How To Restore Old Windows

By Scott Sidler • November 11, 2012

how to restore old windowsEveryone who owns an old house needs to know how to restore old windows. There are lots of them and they usually need a lot of work, but with the tutorials, tools, and supplies on this page, you can learn how to restore old windows like a a pro, from a pro.

Your home’s old wood windows are some of the most valuable, yet misunderstood elements of a historic house. Most people find them painted shut with sash cords cut, and with missing bits and pieces of hardware. That’s the time they usually opt to start over with replacement windows.

But replacing historic windows is a big mistake and I don’t want you fall into it!

Reasons people choose to replace old windows:

  • Inoperable windows
  • Leaky and energy-inefficient windows
  • Lead paint concerns
  • Aggressive marketing from window companies

All these problems can be easily solved and you can make your historic windows just as efficient as a new window, but much longer lasting!

MY LATEST VIDEOS

 

The Facts About Historic Windows

1. Repairable – Historic wood windows are designed to be easy to repair. Unlike replacement windows where the whole window unit must often be replaced or factory repaired if an issue arises, historic windows can be repaired piecemeal. Each individual piece can be repaired, restored, or replaced quite simply by the homeowner or local tradesman.

2. Upgradable – Your old windows may be drafty but they can very easily be weatherstripped and have storm windows (interior or exterior) added to dramatically increase their efficiency beyond even what new replacement windows can offer.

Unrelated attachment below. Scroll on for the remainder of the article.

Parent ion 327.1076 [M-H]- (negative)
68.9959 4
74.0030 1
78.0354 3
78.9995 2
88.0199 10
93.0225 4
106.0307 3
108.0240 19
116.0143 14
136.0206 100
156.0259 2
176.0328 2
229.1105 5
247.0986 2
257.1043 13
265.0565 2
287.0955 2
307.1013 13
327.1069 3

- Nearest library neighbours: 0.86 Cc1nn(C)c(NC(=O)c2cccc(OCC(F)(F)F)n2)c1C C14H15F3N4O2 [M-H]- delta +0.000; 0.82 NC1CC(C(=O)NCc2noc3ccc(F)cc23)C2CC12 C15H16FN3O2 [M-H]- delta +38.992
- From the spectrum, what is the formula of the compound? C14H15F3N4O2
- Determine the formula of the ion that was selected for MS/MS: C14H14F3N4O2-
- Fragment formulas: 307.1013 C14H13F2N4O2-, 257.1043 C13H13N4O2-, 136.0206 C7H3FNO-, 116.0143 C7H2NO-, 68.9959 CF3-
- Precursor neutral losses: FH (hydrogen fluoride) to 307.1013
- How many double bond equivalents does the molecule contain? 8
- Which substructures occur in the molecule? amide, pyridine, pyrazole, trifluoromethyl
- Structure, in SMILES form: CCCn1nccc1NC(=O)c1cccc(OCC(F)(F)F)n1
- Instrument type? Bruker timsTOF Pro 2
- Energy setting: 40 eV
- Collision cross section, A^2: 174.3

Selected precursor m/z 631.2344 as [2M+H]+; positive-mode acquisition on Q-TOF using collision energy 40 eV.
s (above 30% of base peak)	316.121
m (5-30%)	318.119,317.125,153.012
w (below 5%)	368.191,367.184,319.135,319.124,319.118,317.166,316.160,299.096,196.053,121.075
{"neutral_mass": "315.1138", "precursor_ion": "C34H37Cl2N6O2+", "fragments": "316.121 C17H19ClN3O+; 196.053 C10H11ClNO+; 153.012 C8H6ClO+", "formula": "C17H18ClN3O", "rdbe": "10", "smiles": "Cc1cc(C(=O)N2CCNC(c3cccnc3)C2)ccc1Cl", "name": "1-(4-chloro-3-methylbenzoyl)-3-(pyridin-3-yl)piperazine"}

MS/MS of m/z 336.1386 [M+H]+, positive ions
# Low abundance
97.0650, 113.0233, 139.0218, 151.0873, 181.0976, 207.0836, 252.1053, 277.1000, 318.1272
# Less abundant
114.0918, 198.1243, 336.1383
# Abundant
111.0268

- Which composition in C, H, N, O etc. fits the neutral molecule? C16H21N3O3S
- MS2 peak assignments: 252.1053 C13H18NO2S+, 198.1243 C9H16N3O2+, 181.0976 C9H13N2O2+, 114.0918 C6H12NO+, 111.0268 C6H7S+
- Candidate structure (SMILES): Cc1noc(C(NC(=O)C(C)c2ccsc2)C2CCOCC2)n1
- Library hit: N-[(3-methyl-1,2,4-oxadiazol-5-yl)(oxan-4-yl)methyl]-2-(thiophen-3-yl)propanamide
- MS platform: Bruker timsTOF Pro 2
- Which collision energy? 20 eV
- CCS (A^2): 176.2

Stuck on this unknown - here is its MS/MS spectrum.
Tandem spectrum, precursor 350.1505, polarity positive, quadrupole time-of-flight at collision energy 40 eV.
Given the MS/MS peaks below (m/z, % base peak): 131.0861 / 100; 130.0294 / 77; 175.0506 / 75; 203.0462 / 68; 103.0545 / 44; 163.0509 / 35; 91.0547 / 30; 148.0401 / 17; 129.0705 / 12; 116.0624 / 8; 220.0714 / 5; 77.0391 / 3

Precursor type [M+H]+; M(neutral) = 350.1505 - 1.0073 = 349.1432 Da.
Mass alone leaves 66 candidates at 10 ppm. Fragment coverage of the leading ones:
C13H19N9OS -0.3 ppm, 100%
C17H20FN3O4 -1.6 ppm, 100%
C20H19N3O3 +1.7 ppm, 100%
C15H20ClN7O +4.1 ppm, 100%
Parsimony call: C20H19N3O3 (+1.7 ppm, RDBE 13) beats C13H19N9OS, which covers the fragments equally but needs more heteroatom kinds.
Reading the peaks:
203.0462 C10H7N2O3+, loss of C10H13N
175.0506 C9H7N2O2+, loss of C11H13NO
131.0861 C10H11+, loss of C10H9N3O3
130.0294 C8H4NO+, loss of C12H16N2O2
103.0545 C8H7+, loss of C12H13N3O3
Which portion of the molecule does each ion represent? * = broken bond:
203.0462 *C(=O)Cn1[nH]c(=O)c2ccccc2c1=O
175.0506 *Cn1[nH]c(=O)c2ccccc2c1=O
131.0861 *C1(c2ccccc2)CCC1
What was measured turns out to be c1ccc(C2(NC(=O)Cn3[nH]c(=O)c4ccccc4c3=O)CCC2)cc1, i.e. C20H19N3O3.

3. Simple to Maintain – Keep your old windows painted. That’s it! With some paint every decade or so, you can keep them protected and safe for decades longer than a replacement window will last.

4. Resilient – Being made from old-growth lumber, these windows (when properly maintained) can last for several centuries unlike replacement windows today which are obsolete within just a few years.

Now that you know the facts, you’ll want to know the how and what of repairing these old windows. So below I have included links to posts that detail exactly how to restore and care for these windows. I’ve also included links to where you can find the proper tools and products to use in the restoration process.

old-windows-made-easy-3D-coverOld Windows Made Easy

First things first: if you want a comprehensive guide for the restoration of your wood windows you need to get a copy of my book Old Windows Made Easy. This book is the absolute simplest way to restore your wood windows. In this guide, I walk you through the entire restoration process step-by-step so as to leave no stone unturned.

This book will save you hours and hours of working time and thousands of dollars in restoration costs. You can learn more about the book here  or  order your copy now!

Not ready for the book? Then check out the information below for free and you’ll learn how to restore old windows at the pace you want.

The Techniques

Old Window Tools & Supplies

Sarco Multi-Glaze GallonSarco MultiGlaze Putty

My favorite putty for wood sash. Fast skinning and ready for paint within 1 week. This linseed oil based glazing putty is for in shop glazing only.

 

 

Sarco Dual Glaze GallonSarco DualGlaze Putty

A slow curing (2-3 weeks) glazing putty ideal for on-site repairs and steel or wood sash. Immense flexibility and long life is the name of the game for this linseed oil-based glazing putty.

 

Abatron Wood EpoxAbatron Wood Epoxy